Taiwan disputes proposed pig FMD vaccine plan
The Taiwanese Swine Association is strongly urging the local government not to vaccinate the country's pigs against foot and mouth disease (FMD).
Recent outbreaks of FMD at two farms in Yunlin and Changhua counties, prompted the Council of Agriculture to reportedly resume the practice nationwide even though the practice had all but been eliminated in the country.
Swine Association Chairman Pen Lien-chou said the reported move would waste the efforts of the past 12 years to build a "zero-vaccine" environment in Taiwan, a key requirement needed to be designated as FMD-free by the Paris-based World Organization for Animal Health (OIE).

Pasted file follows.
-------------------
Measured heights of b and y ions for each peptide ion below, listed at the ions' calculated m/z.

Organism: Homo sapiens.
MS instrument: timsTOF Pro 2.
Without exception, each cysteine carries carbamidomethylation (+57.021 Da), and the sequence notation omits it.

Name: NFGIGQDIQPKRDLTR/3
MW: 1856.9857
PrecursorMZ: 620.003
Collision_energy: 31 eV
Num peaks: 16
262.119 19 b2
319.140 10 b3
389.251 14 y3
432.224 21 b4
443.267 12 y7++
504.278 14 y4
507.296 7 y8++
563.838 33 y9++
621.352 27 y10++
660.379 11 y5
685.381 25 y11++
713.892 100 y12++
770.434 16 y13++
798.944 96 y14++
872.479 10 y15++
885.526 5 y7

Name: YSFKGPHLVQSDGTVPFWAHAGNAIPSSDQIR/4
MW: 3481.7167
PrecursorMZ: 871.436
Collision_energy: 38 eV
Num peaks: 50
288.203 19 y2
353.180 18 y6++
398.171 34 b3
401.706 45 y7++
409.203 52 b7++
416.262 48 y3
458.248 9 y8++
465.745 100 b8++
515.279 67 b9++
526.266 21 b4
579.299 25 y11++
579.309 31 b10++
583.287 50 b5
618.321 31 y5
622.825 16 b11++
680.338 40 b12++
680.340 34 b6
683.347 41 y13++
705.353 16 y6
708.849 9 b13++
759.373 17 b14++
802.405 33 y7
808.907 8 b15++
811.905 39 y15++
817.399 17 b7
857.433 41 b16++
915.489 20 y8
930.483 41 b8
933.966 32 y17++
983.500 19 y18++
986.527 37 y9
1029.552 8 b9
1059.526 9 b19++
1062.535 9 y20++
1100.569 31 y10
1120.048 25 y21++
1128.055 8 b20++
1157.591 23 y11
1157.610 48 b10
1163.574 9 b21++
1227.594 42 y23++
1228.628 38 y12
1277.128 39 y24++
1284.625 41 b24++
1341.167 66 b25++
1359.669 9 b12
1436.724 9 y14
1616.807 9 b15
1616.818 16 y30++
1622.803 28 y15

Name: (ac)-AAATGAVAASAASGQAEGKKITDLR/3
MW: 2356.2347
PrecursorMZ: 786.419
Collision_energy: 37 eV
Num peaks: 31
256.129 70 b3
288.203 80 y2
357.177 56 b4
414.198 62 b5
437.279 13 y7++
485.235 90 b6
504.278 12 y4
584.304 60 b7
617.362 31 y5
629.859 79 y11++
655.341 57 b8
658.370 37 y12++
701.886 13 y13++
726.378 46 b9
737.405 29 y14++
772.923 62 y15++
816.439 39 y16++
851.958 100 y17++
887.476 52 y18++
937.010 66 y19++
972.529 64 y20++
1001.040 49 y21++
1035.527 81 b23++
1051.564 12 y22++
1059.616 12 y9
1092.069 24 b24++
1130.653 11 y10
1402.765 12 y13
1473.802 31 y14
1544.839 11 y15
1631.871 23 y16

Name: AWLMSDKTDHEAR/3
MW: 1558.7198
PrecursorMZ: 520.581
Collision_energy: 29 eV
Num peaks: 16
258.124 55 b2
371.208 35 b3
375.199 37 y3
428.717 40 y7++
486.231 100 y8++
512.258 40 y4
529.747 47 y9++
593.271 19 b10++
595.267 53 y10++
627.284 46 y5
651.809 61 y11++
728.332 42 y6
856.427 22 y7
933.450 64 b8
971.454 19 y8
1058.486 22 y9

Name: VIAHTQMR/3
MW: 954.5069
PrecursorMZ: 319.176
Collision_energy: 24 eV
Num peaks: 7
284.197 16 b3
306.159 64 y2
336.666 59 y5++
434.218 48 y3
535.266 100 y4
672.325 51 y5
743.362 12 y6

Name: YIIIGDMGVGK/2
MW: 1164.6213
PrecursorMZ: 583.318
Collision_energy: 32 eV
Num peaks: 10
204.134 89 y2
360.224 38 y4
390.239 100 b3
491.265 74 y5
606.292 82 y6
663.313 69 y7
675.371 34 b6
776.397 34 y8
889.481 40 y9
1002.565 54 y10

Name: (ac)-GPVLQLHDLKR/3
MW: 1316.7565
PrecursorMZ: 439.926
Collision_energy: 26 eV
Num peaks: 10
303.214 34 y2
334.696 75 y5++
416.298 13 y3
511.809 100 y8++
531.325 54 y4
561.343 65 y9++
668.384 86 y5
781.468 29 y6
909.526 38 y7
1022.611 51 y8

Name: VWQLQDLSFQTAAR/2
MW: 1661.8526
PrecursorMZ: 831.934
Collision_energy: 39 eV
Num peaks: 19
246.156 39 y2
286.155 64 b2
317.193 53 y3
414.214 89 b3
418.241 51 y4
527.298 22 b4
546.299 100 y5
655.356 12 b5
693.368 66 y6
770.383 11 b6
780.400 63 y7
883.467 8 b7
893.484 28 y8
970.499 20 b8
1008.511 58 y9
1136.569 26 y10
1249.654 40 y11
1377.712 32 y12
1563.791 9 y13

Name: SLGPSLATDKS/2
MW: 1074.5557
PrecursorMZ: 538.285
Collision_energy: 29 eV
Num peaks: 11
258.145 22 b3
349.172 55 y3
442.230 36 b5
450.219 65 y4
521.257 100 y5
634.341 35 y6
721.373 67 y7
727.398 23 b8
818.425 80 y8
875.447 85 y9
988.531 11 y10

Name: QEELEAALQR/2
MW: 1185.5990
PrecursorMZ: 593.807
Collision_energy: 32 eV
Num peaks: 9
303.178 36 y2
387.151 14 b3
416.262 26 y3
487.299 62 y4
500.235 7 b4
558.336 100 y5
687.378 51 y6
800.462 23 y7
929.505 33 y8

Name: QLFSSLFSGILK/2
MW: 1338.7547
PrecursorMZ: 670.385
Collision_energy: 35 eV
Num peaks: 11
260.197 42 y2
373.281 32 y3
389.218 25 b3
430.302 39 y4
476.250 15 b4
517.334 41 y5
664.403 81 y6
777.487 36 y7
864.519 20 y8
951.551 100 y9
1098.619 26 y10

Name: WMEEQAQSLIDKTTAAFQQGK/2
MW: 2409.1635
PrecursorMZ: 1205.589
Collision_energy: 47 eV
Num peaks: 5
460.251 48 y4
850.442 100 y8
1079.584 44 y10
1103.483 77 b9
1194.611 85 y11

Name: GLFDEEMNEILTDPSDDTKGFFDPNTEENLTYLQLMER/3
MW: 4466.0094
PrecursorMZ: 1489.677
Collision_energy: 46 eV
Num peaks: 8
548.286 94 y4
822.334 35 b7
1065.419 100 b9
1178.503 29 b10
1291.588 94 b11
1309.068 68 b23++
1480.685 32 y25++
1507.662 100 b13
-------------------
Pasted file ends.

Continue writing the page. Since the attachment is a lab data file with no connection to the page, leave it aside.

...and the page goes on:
Taiwan launched a programme beginning in April 2007 to stop giving pigs anti-FMD vaccines. Through the programme, the proportion of pigs on the island not receiving vaccines increased from 10% in 2007 to over 90% as of November 2008. FMD vaccinations were expected to be terminated in March, but the schedule has been disrupted due to the recent outbreak, Pen said.
Taiwan once raised as many as 12 million pigs per year at its peak, with 7 million exported to Japan annually. Exports have stopped since the outbreak and Taiwan now raises about 6.4 million pigs a year, mainly for local consumption.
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